Still, as stated, this is a distraction. If the team is spotted making their way through the White Sea, this will be all that Senator Honeycutt—and anyone else involved in all this—will focus on. They won’t even consider the possibility that they were once on Svalbard, or make any attempts to retrace their steps at all. It’s been a long journey, but thanks to Mateo’s new knife, not as long as it could have been. They’ve not had to stay on the surface of the water for the whole trip. Short bursts. They can stay in the air for a limited amount of time, which is what has allowed them to cross the distance as fast as they have so far, but they’re running out of power, and they need a new tactic. Leona may have come with the solution. “Well, if you have this thing, why can’t you just replace the solar panels altogether?” Solar power has been providing them enough energy to fly for a little bit, but they use that energy faster than it can come in, which is why they always have to drop back down to the water.
“I don’t know how to work this knife,” Mateo explains. I can’t get it to replace the entire panel. I can either replace part of the framing, or an individual...what did you call them?”
“Tiles,” Ramses helps. “Each time he stabs a panel, it only destroys that specific tile, and spits out a new one. I can’t figure out why efficiency is so low. It could be one or more of the tiles, but which ones?”
Leona takes the knife from Mateo, and examines it. Before anyone can stop her, she downs the rest of her water, sets the cub back on the counter, and tries to stab it. Nothing happens. “What did I do wrong?”
“You accidentally aren’t your husband, Mateo,” Angela says.
“Only he can use it. We’ve both tried.”
“Well, I suppose I had to try too, given our connection, and the fact that some of that Existence water is still swimming through my veins.”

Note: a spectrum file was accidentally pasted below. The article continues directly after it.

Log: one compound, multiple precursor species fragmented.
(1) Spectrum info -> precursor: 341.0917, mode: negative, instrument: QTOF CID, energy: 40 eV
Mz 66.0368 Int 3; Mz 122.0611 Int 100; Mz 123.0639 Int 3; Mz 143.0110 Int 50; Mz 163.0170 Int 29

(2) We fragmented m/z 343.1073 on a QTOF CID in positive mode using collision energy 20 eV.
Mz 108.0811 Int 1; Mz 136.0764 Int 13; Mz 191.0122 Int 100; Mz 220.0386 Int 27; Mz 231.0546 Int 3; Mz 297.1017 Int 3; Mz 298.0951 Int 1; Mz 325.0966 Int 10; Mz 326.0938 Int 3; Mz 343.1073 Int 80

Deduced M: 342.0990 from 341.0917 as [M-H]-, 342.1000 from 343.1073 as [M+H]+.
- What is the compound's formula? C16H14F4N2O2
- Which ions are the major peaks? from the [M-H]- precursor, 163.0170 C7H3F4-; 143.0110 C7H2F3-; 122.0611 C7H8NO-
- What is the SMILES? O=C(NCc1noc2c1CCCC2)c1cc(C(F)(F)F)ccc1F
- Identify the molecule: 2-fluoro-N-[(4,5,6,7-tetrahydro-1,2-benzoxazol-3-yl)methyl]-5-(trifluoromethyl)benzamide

“Well, that was my favorite cup,” Angela laments.
“Then you shouldn’t have let me use it.”
Mateo chuckles once. He takes the knife back, and stabs the mangled cup himself, which generates a pristine replacement.
“That doesn’t make any sense!” Leona shouts. “Okay, it makes a new one; it’s quantum duplication, whatever. But why does it make an unbroken one? It goes back in time to before it was damaged? How far back in time? How much damage does it correct? What if there was a dent in it that had been there for twenty years?”
“These are all questions that none of us can answer,” Ramses tells her.
“Did you try asking the Rakripa where they got it, and what they thought of it?”
“Yes,” Angela says, looking suddenly tired. “I asked them a lot of questions. Communication was difficult, and I eventually learned that it wasn’t only because our languages aren’t mutually intelligible. They were cagey. They were nice...but they didn’t want us to stick around. So we didn’t.”
Leona sighs. “Where is that lantern thing you were talking about?”
Ramses goes back down to engineering to retrieve it. “I’ve been all over this thing. I don’t think anything else needs to be replaced. What we need is power.”
“And I’m going to get it for you,” Leona says. She sets the lantern on the counter, and arranges her husband in front of it. She adjusts his arms and hands like a sexy golf instructor, or a pottery ghost. “Okay. Go for it.”